Corneal topography screening may sound like a pretty intimidating procedure, but it’s actually a very simple process that’s important for maintaining healthy eyes.
But there are a few things you should know first before undergoing the procedure. Here are some common questions:
Why are my corneas important?
A cornea is the first place light touches as it hits the eye, and it is responsible for almost 70 percent of the eye’s refractive power. It’s made of transparent tissue, and, perhaps as equally important, it covers the eye’s iris and pupil. The Cornea is the area that a contact lens usually rests on.
Unfortunately, corneas are very delicate. Disorders, infections, allergies, and pink eye are just a few of the common problems people can run into that can cause abnormal changes in the cornea and impair your vision.
How can corneal topography screening help?
Corneal topography screening can detect misshapen or warped corneas caused by the problems in their early stages, and help determine the best course of treatment for you. The test essentially creates a detailed map of your cornea’s shape, which helps our Carrollton optometrists decide whether refractive surgery or LASIK surgery is appropriate for you. This map can also determine if there is an underlying corneal problem like keratoconus or Fuch’s dystrophy that can affect your vision.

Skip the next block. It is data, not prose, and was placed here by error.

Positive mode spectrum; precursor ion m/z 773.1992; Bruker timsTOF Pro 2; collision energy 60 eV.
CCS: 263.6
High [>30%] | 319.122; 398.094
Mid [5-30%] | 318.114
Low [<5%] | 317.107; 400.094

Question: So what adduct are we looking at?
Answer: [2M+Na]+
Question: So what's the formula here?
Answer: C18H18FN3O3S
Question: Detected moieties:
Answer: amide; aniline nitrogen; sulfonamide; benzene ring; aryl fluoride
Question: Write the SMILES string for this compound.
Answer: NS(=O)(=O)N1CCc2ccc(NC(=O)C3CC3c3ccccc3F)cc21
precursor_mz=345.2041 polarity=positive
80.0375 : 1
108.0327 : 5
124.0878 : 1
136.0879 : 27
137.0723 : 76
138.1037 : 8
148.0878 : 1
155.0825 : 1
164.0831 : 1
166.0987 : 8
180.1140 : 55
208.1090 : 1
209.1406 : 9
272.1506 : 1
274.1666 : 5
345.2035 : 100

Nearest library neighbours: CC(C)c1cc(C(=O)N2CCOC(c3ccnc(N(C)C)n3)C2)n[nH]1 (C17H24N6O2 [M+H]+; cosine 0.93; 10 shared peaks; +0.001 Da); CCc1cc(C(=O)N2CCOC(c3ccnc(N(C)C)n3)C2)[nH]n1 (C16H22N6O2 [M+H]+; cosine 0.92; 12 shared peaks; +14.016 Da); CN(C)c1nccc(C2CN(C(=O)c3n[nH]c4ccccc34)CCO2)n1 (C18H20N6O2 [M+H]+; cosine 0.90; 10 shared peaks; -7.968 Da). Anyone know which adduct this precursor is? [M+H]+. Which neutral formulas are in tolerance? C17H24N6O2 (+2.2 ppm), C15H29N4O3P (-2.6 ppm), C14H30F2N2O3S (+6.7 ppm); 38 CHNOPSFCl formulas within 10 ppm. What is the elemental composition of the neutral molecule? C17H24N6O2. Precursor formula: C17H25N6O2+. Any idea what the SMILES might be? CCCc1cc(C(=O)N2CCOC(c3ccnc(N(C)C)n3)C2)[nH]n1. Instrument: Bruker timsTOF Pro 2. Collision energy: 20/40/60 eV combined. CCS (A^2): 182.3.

Regular screening is important, because the further ahead of time irregularities are detected, the better your chances are for successfully treating them. Since corneal problems can arise even from every-day encounters like putting in contact lenses, timely check-ups for your eyes are key to keeping your corneas and vision healthy.
Is the screening process invasive?
Not at all. An advanced digital camera scans your eye and creates the map within a matter of seconds. All you have to do is keep your eyes open for the camera to take pictures. The procedure is completely non-invasive and pain-free.
So start protecting your corneas today. Schedule an eye health consultation in Carrollton and talk to our experts about corneal topography screening and computerized retinal imaging.